of quality initiatives
• Importance-performance
matrix
Optimal level of reliability
depends on cost of service
recovery
Measuring & Improving Service Productivity
Defining and measuring productivity:
Productivity: output/input
Efficiency: compared to a standard (i.e., “do things right”)
Effectiveness: compared to a goal (i.e., “do the right things”)
All three have to be balanced
Productivity improvement strategies:
Generic productivity strategies (i.e., “doing the same things
better, faster, cheaper”)
Customer-driven approaches (e.g., shifting time of demand,
using lower cost service delivery channels, and self-
service)
Outsourcing to third parties
Monitor potential customer implications of productivity
enhancement
Measuring Service Quality
Analyzing Service Quality Problems
Suitable for:
Polytechnic Students
Undergraduate Students
Services Marketing is available for various audiences:
Services Marketing Series
The content in terms of core theory, models and frameworks is largely the same
across these publications. However, they are presented and designed to fit their
particular target audiences.
Services Marketing is available in some 26 languages and adaptations for key
markets around the world.
Essentials of
Services Marketing Winning in Service Markets:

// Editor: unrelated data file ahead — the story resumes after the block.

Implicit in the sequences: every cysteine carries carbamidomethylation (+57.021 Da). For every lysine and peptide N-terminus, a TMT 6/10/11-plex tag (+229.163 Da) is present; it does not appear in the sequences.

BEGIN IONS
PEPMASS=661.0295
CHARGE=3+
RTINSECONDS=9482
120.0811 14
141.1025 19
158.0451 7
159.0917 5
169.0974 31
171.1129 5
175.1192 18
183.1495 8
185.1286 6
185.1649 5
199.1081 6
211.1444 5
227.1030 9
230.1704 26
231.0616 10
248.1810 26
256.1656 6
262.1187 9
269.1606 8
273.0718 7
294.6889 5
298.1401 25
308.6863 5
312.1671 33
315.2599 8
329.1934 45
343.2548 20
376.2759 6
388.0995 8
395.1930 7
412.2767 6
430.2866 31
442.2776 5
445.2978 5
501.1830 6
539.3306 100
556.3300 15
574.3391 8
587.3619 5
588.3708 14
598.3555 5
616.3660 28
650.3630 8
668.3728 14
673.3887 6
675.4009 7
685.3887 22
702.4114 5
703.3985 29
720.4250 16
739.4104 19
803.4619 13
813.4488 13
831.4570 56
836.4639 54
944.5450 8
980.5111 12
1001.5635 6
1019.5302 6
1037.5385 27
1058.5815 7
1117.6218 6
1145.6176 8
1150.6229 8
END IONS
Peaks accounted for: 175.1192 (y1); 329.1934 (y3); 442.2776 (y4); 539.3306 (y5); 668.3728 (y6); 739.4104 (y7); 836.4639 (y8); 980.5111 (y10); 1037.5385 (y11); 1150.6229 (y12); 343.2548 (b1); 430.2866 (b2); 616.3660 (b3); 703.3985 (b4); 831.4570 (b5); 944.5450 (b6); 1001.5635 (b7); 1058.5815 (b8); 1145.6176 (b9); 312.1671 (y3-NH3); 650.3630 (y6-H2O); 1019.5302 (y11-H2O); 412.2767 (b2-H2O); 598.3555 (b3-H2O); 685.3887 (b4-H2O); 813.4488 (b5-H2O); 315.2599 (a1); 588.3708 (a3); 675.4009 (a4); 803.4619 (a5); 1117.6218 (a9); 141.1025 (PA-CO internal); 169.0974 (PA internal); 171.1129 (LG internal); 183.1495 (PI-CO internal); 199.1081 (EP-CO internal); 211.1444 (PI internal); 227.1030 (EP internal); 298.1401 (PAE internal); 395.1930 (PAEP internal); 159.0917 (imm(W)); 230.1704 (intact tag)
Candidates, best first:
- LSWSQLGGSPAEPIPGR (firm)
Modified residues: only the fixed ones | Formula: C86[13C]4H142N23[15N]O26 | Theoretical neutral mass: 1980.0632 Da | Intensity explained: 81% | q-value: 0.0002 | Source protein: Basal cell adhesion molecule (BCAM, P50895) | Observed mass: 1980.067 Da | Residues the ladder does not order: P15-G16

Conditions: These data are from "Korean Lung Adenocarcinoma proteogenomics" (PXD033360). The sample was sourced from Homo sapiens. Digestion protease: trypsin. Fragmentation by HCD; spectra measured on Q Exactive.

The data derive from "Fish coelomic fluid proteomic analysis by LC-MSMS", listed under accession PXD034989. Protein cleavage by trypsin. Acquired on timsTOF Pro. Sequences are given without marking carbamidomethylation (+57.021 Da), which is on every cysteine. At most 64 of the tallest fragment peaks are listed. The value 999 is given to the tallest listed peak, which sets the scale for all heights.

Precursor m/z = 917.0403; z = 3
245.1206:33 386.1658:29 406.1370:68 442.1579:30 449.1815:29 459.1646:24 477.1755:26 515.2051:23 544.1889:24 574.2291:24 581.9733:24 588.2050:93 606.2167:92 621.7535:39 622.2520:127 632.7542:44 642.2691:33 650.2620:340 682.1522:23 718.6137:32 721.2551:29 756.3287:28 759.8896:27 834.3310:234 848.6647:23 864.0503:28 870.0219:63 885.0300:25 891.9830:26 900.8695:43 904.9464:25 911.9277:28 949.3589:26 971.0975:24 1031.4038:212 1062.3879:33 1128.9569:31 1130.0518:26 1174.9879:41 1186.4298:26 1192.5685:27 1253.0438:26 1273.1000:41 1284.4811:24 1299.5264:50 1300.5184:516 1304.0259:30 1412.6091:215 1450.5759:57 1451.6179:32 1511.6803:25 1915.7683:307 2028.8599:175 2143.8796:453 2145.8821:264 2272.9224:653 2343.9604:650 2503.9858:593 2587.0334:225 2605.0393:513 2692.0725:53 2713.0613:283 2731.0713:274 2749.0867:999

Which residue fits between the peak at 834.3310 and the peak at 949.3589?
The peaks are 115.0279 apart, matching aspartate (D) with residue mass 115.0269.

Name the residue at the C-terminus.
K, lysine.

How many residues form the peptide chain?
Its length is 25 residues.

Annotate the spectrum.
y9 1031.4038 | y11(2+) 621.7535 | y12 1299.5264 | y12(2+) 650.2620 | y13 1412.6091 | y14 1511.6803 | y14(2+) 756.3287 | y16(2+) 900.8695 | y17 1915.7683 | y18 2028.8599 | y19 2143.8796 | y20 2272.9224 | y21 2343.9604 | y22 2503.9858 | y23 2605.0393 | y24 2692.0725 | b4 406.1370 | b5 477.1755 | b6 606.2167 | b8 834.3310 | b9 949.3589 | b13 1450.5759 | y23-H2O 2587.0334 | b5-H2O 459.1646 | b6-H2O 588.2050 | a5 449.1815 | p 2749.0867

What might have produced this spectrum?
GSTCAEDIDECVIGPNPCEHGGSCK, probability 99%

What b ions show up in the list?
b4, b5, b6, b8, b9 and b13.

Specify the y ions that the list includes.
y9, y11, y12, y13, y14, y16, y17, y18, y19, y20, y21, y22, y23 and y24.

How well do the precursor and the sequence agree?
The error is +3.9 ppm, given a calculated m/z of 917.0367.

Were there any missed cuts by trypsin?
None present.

Success Through People,
Technology Strategy
Services Marketing:
People, Technology, Strategy
Suitable for:
Advanced Undergraduate Students
Master’s-Level/MBA Students
Suitable for:
Executive Program/EMBA Participants
Practitioners/Senior Management
Available in the following formats:
• Paperback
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Available in the following formats:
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Bundle of Paperback & E-book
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Available in the following formats:
• Hardcover
• Paperback
• E-book
Bundle of Paperback & E-book
Winning in Service Markets Series
Key chapters of Winning in Service
Markets are available as stand-alone
publications in e-book and paperback:
Vol. 1: Understanding Service
Consumers
Vol. 2: Positioning Services in
Competitive Markets
Vol. 3: Developing Service Products
& Brands
Vol. 4: Pricing Services & Revenue
Management
Vol. 5: Service Marketing
Communications
Vol. 6: Designing Customer Service
Processes
Vol. 7: Balancing Demand & Capacity
in Service Operations
Vol. 8: Crafting the Service
Environment
Vol. 9: Managing People for Service
Advantage
Vol. 10: Managing Customer
Relationships & Building
Loyalty
Vol. 11: Designing Complaint Handling
& Service Recovery
Strategies
Vol. 12: Service Quality & Productivity
Management
Vol. 13: Building a World Class
Service Organization
(Assessment Tool)
Contact
For orders of individual copies, course adoptions, bulk purchases: sales@wspc.com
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For questions regarding contents: Jochen Wirtz, jochen@nus.edu.sg.
Published by Pearson Education